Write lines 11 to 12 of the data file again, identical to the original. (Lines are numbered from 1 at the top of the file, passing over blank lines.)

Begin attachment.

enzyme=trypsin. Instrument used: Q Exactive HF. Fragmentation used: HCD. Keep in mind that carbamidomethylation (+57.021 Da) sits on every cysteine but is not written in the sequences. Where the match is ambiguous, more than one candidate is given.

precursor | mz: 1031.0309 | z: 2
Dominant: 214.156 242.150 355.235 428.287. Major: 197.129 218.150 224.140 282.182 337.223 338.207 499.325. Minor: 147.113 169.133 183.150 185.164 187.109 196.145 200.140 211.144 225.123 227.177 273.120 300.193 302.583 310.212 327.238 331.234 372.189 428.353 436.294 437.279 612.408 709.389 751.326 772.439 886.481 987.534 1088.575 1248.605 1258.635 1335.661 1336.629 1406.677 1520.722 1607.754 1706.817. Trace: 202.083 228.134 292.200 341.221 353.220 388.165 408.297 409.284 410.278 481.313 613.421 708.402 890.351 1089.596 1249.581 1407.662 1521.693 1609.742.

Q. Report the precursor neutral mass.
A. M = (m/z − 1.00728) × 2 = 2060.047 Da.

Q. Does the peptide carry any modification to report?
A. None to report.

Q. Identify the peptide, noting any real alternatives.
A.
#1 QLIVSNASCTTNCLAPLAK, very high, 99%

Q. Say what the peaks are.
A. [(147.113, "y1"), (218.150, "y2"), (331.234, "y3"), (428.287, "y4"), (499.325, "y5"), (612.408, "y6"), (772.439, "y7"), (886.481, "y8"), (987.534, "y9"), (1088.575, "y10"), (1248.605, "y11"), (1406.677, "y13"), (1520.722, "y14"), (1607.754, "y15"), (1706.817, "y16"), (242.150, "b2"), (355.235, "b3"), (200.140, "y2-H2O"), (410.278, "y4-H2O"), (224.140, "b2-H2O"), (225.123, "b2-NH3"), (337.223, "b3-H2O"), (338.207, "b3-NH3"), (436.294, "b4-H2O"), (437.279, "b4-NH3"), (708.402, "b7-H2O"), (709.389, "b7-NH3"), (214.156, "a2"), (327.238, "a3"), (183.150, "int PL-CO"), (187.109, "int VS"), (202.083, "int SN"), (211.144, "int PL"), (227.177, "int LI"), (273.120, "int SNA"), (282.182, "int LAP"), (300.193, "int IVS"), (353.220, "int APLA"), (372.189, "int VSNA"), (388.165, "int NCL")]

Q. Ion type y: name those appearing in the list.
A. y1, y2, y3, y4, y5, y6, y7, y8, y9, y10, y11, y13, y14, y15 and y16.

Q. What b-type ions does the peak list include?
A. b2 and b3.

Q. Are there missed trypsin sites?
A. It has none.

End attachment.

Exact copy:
Q. Say what the peaks are.
A. [(147.113, "y1"), (218.150, "y2"), (331.234, "y3"), (428.287, "y4"), (499.325, "y5"), (612.408, "y6"), (772.439, "y7"), (886.481, "y8"), (987.534, "y9"), (1088.575, "y10"), (1248.605, "y11"), (1406.677, "y13"), (1520.722, "y14"), (1607.754, "y15"), (1706.817, "y16"), (242.150, "b2"), (355.235, "b3"), (200.140, "y2-H2O"), (410.278, "y4-H2O"), (224.140, "b2-H2O"), (225.123, "b2-NH3"), (337.223, "b3-H2O"), (338.207, "b3-NH3"), (436.294, "b4-H2O"), (437.279, "b4-NH3"), (708.402, "b7-H2O"), (709.389, "b7-NH3"), (214.156, "a2"), (327.238, "a3"), (183.150, "int PL-CO"), (187.109, "int VS"), (202.083, "int SN"), (211.144, "int PL"), (227.177, "int LI"), (273.120, "int SNA"), (282.182, "int LAP"), (300.193, "int IVS"), (353.220, "int APLA"), (372.189, "int VSNA"), (388.165, "int NCL")]